Photo – Tashi Ghale

The Conservancy has been working with communities in the Nar & Phu valleys of the Annapurna Conservation Area and Sagarmatha National Park in Nepal under the generous support of the Darwin Initiative. The Darwin Initiative is a three-year, nine-month project ending December 31, 2021. It focuses on improving the security and resilience of the snow leopard population, its primary prey base, and other biodiversity.

The Covid-19 pandemic and Nepal’s political crisis severely affected project implementation, starting with national lockdowns, international and domestic travel restrictions, a constitutional crisis, and several senior Nepali staff falling ill with severe cases of Covid-19. Despite these challenges, the Snow Leopard Conservancy, together with partners Mountain Spirit (MS) and Nepal Trust for Nature Conservation (NTNC), accomplished a number of critical tasks in the last 12 months.

Responding to community needs, we distributed emergency food, gloves, and masks to those in the Nar and Phu valleys. And with international tourism at a standstill, we redesigned the Snow Leopard Trail tourism project and provided short-term alternative skills training to villagers from Nar and Phu and the Thamo valley in the Mount Everest region to address income losses. Eighty-two villagers (43 men and 39 women) were trained in baking and cooking and basic plumbing/water system maintenance skills. This allowed local communities to generate some income to replace lost tourism revenues and become more self-reliant. An additional ten Mountain Spirit staff were trained in basic business planning skills, allowing them to better identify future conservation enterprises once travel restrictions are lifted.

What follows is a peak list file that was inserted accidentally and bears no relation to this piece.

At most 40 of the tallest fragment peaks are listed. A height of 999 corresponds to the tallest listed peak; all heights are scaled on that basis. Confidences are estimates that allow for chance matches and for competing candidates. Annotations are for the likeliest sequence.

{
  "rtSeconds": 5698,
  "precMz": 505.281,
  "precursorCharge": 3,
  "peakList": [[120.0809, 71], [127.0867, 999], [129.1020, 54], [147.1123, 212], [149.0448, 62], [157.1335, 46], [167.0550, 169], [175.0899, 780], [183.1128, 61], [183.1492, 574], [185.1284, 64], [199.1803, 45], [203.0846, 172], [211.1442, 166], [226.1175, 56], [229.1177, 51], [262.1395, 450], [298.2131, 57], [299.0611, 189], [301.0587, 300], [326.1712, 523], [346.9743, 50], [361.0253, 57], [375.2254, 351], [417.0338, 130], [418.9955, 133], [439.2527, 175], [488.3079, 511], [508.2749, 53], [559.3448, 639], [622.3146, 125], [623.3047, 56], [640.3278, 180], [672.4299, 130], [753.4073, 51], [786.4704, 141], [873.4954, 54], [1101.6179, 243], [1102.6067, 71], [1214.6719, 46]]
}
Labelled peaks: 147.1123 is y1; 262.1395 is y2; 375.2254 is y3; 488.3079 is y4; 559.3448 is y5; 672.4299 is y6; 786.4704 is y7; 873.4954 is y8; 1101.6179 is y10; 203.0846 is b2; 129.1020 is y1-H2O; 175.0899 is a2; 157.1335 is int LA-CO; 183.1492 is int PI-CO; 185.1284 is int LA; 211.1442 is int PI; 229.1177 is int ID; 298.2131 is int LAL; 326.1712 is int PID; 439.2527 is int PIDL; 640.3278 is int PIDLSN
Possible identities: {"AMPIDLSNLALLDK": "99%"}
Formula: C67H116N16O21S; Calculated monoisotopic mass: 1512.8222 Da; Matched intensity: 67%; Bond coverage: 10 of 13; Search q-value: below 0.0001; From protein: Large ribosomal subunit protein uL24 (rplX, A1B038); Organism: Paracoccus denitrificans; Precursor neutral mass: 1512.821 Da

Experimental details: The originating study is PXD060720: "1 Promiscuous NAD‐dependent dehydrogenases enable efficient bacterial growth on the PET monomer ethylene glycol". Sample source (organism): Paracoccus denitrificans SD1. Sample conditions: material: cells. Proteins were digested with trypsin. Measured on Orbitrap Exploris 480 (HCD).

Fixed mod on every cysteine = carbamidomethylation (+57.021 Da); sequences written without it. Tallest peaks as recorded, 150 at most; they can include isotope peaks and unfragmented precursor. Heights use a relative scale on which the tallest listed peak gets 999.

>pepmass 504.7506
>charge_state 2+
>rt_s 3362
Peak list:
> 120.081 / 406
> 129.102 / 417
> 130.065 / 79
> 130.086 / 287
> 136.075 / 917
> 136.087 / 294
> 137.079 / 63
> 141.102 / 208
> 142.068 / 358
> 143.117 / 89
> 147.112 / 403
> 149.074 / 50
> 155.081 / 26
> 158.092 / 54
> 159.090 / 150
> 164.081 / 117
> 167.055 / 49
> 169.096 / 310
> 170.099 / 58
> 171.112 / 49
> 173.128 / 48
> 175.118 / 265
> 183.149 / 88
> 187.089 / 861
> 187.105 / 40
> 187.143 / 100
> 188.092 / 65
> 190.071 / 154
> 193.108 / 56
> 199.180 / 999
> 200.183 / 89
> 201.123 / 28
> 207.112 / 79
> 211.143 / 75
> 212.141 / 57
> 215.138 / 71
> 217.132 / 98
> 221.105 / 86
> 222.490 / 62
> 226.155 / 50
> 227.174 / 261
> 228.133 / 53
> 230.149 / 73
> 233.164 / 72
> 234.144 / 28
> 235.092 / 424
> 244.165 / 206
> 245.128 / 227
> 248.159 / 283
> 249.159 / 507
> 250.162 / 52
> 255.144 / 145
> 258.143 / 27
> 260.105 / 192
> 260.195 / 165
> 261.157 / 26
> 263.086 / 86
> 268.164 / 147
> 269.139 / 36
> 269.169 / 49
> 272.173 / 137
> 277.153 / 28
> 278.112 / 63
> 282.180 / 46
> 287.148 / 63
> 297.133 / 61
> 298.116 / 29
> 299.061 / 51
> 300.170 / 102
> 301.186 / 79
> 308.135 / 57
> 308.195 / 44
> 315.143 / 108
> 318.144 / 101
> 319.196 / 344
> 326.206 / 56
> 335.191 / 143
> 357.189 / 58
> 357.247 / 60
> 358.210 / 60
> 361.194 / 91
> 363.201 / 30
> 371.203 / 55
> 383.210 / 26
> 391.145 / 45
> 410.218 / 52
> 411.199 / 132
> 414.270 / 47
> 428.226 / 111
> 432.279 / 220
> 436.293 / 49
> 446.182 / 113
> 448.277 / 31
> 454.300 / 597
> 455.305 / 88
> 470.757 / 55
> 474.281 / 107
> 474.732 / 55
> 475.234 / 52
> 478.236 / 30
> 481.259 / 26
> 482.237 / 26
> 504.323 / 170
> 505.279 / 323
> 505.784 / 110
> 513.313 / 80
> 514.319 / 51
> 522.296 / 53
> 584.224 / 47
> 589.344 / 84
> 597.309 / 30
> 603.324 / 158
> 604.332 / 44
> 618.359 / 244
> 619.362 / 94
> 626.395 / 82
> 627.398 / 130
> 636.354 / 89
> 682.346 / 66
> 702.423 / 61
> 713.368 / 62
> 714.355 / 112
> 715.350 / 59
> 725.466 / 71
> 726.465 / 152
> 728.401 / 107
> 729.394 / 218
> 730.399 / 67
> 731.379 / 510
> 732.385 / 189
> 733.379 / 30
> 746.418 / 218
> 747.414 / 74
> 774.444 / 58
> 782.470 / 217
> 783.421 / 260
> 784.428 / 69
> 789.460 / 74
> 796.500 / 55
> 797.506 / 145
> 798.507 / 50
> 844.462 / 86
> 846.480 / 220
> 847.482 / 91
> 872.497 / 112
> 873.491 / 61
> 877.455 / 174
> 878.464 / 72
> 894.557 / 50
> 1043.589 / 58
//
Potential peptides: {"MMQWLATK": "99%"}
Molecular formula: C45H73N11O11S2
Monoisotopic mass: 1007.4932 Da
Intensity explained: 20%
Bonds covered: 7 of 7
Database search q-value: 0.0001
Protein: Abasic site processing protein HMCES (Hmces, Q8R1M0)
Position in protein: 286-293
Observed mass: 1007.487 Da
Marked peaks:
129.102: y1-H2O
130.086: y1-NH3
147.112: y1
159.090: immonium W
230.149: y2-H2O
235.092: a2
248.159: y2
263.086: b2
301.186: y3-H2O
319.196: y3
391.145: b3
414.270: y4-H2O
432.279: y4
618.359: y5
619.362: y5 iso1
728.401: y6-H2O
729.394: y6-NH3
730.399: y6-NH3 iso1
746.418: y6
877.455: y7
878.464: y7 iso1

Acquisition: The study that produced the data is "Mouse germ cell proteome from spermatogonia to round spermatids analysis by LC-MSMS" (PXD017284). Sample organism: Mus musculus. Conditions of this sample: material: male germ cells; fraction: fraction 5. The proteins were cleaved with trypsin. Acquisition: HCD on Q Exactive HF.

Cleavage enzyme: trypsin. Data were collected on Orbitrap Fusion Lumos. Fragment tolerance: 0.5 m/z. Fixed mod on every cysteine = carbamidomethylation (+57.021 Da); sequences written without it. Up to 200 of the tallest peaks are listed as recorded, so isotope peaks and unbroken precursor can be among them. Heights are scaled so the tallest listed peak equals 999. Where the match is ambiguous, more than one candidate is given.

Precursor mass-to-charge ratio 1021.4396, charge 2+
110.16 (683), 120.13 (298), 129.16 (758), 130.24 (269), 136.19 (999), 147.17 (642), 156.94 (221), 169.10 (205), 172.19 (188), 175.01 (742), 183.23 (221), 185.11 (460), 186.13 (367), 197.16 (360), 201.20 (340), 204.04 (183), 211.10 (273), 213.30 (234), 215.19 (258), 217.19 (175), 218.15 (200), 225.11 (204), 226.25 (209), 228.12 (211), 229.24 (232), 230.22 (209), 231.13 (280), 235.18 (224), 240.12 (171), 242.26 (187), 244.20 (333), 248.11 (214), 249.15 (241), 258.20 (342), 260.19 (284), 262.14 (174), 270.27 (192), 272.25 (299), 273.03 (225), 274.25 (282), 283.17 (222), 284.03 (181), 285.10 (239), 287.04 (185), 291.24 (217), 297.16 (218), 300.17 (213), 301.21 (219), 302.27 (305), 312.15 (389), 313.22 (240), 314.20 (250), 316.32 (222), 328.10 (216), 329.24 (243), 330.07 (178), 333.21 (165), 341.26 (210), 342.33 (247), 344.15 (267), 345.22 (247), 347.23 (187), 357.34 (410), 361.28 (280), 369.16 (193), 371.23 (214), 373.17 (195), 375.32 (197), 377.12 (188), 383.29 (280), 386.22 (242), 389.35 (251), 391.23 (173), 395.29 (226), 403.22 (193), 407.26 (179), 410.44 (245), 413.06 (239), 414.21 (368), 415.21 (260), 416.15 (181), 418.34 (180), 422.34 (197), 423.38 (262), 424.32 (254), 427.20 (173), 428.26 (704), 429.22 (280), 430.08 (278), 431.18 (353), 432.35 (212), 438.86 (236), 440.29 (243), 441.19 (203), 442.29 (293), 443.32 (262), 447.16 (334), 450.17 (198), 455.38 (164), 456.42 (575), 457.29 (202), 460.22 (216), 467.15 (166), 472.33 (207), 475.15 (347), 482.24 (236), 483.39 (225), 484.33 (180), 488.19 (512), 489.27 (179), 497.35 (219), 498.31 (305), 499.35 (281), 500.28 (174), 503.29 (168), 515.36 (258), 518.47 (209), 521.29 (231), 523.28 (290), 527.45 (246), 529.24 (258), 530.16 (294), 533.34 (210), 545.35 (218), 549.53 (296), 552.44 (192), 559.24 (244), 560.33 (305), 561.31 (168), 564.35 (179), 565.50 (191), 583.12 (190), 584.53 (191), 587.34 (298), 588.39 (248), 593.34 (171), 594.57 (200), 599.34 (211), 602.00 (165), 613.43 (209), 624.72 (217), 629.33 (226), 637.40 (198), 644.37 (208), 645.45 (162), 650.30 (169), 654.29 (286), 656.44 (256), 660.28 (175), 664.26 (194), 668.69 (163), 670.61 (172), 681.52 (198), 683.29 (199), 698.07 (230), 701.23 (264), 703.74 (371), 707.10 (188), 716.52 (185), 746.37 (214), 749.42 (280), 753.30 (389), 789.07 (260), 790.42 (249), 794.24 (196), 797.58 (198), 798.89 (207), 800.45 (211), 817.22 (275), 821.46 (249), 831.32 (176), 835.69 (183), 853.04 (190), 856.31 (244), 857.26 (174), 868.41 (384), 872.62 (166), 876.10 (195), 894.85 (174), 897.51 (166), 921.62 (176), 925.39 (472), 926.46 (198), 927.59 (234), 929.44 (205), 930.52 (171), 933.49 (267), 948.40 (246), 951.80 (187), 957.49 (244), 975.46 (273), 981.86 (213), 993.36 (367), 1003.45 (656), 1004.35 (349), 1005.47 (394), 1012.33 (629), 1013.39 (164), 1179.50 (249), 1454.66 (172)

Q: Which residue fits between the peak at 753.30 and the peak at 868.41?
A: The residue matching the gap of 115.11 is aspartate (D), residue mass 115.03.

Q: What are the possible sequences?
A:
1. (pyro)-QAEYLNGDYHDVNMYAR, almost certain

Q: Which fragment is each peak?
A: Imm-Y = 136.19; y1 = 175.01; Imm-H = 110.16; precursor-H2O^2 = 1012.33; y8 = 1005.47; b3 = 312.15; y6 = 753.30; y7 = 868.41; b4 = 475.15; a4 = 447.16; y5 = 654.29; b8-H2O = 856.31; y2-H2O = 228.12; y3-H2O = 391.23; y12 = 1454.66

In partnership with Nepal Trust for Nature Conservation, a snow leopard population survey was conducted in Nar & Phu, using camera trap surveys, and the results are being analyzed. The Conservancy and Mountain Spirit conducted a Foxlight effectiveness survey, modifying the Foxlight training materials to encourage better rotation of the lights and increase deterrence effectiveness. In addition, 44 additional Foxlights were distributed and herders were trained in their use.

Surveys examining attitudes toward snow leopards were conducted in Nar & Phu and in the Everest region, and initial findings indicate that villagers prefer snow leopards over wolves.

Radio programs featuring snow leopard conservation were broadcast by a variety of Mountain Radio FM stations that reach much of Nepal’s remote mountain regions.

Finally, Rural Municipality Authorities in Nar & Phu committed to co-finance a wild onion (chives, Jimbu in Nepali) cultivation project. These highly-priced chives are in high local demand, and their cultivation will generate increased local income. The project will also help protect fragile mountain pastures by reducing herders’ time spent in prime snow leopard habitat by one month a year.

Despite the challenges and the need to constantly adjust and adapt plans, overall, it has been a productive year.